Monday, 17 June 2013


written by Toksvig

Somebody asked me about writing treatments the other day, so here is my experience with that.

There are no rules.

(This is always true in musical theatre, but bears repeating often.)

A 'treatment' might be:

- a PITCH, which might be an A4 page describing the show. It might not even outline the story, just give a basic feel of what the show is about, and some other details that are useful for a producer to know when considering a project. (More of this below.) A pitch doesn't usually involve any money.

- an OUTLINE, which might be an actual outline of the story, from start to finish. Plot, characters, main journeys, subplot. This can also contain other useful info. This might involve some payment for the writer/s, because there is work in preparing an outline.

- a TREATMENT, which might be a couple of scenes and a couple of songs. This definitely involves payment for the writer/s. (See below for more info.)

If you're not sure what someone is looking for, just ask them. If you get an ambiguous answer, here are some helpful hints.

Do they want to know if the show might fit their venue / remit?

That useful info about your show could include:

- the size and type of venue you have in mind

- the kind of audience, and audience engagement, you're aiming at

- the style of show

- the size, and type, of cast

- the size, and type, of orchestra

- any special or noteworthy requirements

Being specific helps them know straight away if it might be logistically right: "This is a small-scale, one-act musical for 3 actor-musicians, with minimal set requirements, aimed at young audiences."

That stuff is the most important info you can give them, right up front, because it allows them to say yes or no immediately. It doesn't matter whether the show is any good. If you're offering a three-act opera for a cast of hundreds to a fringe theatre, they're very likely to say no without even looking at the material.

If you're making the approach, the first thing to do is actually not send anything. Just get in touch, and find out:

- if they welcome unsolicited material
- to whom you should send it
- what you should send

You can, and probably should, offer to send a one-page pitch. A pitch is a great way to open a dialogue with a producer. It won't take them long to scan one page of info, and it should give them all the stuff they need to know in order to decide whether or not to ask for more.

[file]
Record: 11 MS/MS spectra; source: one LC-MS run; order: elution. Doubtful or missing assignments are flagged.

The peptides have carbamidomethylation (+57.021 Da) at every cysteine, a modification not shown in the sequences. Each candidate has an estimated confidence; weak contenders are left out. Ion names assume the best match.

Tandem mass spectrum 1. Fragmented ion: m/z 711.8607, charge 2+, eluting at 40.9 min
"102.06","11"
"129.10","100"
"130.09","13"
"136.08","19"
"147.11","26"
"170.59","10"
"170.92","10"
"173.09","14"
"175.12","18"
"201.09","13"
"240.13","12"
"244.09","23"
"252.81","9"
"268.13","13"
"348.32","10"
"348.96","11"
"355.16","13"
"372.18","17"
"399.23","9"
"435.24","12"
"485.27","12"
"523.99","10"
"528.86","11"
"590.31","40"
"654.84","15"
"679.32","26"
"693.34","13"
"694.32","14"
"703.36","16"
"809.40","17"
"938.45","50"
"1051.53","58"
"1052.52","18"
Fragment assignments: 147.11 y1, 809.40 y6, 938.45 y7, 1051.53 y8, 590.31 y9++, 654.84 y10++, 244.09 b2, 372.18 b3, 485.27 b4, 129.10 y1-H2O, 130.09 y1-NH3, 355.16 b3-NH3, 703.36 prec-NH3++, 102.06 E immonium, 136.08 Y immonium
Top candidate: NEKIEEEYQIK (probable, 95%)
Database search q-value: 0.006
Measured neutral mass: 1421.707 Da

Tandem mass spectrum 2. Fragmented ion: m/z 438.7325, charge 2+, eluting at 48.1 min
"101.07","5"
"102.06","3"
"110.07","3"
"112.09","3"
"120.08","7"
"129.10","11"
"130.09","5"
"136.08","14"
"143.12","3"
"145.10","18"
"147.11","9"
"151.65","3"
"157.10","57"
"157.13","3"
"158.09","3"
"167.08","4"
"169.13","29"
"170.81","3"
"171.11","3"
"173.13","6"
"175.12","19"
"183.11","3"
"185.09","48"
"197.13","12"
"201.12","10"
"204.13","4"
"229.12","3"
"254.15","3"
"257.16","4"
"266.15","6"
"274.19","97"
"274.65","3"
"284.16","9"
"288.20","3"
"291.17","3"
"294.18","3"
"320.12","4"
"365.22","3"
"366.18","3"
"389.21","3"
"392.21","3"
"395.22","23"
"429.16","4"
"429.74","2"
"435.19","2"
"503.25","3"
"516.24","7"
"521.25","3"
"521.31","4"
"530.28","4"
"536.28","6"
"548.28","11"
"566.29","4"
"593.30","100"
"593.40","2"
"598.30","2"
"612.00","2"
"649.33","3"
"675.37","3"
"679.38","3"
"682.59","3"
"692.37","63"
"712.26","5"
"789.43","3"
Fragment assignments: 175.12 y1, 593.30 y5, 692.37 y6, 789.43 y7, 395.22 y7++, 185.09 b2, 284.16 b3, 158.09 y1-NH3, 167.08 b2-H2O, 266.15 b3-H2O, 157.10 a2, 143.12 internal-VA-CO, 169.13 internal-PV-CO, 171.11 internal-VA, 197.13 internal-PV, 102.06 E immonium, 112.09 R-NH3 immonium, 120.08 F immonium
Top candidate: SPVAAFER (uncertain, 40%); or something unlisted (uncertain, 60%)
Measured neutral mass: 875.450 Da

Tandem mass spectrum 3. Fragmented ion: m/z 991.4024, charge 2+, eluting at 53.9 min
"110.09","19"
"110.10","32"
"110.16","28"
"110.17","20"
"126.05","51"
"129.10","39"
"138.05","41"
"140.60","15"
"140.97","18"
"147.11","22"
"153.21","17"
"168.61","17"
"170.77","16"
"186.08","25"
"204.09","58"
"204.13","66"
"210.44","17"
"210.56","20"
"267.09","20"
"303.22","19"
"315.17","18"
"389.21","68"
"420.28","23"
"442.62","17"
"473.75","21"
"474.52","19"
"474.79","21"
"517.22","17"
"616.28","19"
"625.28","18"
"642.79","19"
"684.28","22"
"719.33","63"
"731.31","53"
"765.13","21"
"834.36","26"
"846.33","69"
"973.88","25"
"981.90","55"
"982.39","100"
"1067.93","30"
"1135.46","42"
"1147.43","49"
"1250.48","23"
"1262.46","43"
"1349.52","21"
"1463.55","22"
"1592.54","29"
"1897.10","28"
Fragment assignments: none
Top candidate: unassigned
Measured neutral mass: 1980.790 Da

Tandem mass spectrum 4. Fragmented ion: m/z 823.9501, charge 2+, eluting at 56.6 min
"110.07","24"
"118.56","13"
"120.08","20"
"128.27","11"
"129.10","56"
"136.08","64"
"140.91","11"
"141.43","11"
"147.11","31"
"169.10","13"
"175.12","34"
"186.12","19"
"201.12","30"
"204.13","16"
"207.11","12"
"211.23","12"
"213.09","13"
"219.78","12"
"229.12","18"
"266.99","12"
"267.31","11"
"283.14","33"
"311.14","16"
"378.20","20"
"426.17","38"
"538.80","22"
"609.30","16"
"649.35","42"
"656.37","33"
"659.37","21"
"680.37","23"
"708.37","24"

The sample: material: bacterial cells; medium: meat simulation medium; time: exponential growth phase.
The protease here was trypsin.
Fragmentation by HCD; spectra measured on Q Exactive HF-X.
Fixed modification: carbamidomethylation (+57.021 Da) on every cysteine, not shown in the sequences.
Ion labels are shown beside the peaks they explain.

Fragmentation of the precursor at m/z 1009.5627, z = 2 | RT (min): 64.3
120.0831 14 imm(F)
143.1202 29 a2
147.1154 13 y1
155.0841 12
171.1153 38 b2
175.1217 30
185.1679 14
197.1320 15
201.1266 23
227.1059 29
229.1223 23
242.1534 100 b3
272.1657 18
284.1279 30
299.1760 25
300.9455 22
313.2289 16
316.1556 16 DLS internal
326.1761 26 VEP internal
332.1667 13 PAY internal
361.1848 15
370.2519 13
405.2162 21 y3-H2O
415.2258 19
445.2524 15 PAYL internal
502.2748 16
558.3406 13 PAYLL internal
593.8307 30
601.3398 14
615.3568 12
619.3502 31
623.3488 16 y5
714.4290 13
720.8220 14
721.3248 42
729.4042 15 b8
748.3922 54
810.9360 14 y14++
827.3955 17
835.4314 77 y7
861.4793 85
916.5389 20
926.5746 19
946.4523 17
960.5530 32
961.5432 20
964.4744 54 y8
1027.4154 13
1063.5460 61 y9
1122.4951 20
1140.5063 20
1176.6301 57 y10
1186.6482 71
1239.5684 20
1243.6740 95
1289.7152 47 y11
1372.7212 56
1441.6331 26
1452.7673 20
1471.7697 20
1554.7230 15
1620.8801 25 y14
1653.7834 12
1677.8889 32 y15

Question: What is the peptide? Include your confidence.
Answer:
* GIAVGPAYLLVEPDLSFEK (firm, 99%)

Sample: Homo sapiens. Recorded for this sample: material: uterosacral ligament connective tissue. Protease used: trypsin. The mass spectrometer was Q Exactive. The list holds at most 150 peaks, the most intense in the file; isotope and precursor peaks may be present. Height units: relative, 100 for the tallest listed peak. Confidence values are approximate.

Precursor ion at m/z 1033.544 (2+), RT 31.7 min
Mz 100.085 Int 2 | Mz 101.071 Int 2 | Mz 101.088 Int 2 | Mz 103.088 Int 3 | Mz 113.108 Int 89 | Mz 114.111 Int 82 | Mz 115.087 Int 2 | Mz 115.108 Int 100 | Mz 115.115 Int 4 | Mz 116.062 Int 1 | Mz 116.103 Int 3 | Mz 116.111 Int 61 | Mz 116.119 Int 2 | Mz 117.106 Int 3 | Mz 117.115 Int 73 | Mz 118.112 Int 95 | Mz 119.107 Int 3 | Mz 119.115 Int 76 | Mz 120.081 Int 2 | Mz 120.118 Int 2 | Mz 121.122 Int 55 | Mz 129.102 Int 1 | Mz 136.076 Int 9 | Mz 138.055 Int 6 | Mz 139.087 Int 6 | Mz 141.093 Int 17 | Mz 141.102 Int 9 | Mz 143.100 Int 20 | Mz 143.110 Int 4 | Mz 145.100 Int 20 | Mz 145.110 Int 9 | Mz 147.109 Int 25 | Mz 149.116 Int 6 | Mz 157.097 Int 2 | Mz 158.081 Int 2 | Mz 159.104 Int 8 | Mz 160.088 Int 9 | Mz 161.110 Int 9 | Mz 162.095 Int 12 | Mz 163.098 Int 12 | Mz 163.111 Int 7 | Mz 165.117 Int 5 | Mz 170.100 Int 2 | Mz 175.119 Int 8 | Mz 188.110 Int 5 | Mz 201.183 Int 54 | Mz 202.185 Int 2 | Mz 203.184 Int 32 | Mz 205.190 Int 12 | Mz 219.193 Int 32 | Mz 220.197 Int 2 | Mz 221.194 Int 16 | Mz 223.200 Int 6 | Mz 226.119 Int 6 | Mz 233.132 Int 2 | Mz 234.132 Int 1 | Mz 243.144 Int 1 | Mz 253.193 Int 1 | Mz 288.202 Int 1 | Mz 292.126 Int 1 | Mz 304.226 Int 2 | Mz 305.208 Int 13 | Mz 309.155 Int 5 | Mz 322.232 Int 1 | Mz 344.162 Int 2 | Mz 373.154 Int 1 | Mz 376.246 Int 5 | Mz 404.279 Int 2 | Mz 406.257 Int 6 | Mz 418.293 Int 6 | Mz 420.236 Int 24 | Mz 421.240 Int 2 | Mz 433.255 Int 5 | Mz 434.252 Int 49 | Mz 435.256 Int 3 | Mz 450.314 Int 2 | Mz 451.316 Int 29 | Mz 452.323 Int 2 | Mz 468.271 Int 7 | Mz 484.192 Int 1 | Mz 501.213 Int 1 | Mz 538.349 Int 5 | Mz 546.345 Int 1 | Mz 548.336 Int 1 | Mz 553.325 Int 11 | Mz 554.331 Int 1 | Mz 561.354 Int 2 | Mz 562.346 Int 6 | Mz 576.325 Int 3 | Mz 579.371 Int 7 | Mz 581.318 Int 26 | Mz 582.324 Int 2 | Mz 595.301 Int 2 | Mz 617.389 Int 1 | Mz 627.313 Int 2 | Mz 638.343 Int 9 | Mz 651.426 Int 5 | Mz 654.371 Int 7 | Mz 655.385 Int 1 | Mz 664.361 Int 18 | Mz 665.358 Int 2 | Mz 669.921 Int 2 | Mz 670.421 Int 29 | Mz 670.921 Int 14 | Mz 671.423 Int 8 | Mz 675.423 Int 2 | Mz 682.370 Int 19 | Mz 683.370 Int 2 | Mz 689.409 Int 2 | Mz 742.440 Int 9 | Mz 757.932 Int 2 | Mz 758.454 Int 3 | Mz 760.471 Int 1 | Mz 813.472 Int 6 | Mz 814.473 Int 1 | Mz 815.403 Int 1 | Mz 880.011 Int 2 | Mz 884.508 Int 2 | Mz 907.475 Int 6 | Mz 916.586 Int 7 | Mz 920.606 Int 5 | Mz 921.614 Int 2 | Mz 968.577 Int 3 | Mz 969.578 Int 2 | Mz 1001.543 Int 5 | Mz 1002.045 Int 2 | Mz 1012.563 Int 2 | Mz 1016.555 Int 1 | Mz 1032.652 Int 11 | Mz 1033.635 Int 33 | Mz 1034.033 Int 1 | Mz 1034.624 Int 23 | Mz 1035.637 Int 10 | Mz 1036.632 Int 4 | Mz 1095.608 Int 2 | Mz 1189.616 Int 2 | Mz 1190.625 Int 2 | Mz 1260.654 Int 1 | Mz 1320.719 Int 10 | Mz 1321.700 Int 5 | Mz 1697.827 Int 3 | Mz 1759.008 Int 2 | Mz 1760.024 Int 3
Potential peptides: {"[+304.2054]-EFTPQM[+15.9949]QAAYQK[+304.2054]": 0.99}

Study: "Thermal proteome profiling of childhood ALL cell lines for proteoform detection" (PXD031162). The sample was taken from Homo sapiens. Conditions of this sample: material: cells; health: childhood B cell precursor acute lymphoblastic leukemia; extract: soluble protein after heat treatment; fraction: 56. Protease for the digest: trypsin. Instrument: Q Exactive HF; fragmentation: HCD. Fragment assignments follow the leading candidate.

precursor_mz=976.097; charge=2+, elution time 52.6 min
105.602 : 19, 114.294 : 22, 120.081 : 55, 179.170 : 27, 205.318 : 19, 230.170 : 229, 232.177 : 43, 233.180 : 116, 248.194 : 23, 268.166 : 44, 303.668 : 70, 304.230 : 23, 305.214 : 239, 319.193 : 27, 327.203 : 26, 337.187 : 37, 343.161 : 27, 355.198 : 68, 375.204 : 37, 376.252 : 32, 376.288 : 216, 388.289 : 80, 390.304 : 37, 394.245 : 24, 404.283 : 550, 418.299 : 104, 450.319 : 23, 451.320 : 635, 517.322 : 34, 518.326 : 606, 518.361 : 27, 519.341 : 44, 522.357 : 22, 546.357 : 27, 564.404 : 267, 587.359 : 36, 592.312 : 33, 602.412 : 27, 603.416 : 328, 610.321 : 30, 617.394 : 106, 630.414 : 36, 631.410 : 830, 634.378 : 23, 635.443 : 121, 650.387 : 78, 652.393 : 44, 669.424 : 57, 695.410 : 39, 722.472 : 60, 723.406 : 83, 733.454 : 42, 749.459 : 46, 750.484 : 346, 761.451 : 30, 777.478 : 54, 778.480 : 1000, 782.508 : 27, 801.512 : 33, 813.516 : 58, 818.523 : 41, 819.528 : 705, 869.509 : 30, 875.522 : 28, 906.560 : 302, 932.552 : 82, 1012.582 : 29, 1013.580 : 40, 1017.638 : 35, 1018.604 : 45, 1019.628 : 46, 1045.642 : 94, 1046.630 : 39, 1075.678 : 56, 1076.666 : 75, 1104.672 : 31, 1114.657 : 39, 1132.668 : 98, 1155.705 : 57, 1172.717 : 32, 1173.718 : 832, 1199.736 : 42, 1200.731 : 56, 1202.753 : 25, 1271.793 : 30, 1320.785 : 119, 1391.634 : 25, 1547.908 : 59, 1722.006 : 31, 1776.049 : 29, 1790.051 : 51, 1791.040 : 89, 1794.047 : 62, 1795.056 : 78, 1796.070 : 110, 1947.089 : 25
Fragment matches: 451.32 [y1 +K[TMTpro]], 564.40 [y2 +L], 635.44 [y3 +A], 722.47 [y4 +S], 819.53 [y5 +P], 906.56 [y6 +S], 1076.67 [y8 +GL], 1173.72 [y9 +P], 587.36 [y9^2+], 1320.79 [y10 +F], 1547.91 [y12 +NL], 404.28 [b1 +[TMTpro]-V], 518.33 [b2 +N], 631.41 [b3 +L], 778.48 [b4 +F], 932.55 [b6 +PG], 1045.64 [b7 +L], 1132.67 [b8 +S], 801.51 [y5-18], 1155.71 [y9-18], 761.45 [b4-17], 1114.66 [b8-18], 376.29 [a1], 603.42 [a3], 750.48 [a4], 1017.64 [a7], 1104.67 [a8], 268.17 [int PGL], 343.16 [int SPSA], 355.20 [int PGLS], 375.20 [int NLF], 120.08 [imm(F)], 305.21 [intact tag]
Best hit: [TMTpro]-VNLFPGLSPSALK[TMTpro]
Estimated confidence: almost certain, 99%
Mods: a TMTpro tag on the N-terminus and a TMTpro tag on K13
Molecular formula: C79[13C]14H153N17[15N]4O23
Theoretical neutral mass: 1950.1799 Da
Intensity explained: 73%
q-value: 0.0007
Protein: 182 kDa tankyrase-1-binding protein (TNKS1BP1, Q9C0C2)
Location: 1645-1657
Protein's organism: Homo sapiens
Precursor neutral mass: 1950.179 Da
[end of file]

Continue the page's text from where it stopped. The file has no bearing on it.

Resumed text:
Don't start by sending a full script, links to all the songs online, and instructions on how best to listen to a new show - "It's best if you listen to the songs as you go through the script..."

You're talking to seasoned professionals. Perhaps best not to tell them how to do their job.

If invited, you can send something else. Ask what they'd like, and think about what info they're looking for.

Do they want to know more about what kind of show this is?

They might ask for an outline, just a couple of pages, which tells more about the show, if there are specific things they need to know more about. Like how much audience interaction there is, for example: "The show opens with the characters encouraging the audience to sing Happy Birthday to the main character..."

Do they want to know what your writing style might be?

They might like to see a sample of other work you've done: a scene from something similar, or a song.

Do they want to see some of this actual show?

If they ask you to write a proper treatment of the show in question, then you have to do some actual writing, and you should be paid for doing actual writing.

Either the Writers Guild of Great Britain, or the Musicians Union, whichever you belong to, can advise you about that.

(You have joined, yes?)

There are no rules about what constitutes a treatment, but you want to deliver something that gives them enough of an idea of the show, without being asked to write half an act.

In my experience: two scenes, at least one of which has a song in, plus another song, is adequate to demonstrate your style, and the style of the show. The songs should show different styles that you're using in the show, eg: an up-tempo and a ballad.

Does it need to be a professional recording?

No. You're showing your work to people who know how to tell from a very basic recording. Just make sure the recording is clear, lyrics audible, singing on pitch. It can be you at a piano, recorded on your phone, as long as it's clear.

In summary...

- Ask if you can send something, and whom to send it to.

- Ask them what they want you to send.

- Also ask them what info they're looking for, from that stuff. This will help you know what to send, and what not to send.

- Send the minimum amount of stuff for them to look at. Minimum. MINIMUM.

- If you're being asked to do some actual writing, you should get paid for that. Speak to your union.

It bears repeating that there are no rules. This is just in my experience. When in doubt:

1. Ask
2. Send the minimum

And a final question to ask yourself: are you trying to get this show put on, or are you trying to make work as a writer?

Pitches are fast. It's one page, and you can send lots of them to lots of people in a very short space of time. You'll get a faster, more accurate response from a pitch, and it offers you the opportunity to start a relationship.

Because that's what you are: a writer. You're not a marketing executive trying to sell a one-show product. You're a writer, looking for people to collaborate with.

You're not pitching a product to someone. You're pitching a person to someone. That one show you initially talk about may not be the thing you end up making with that producer, so start by just saying hello.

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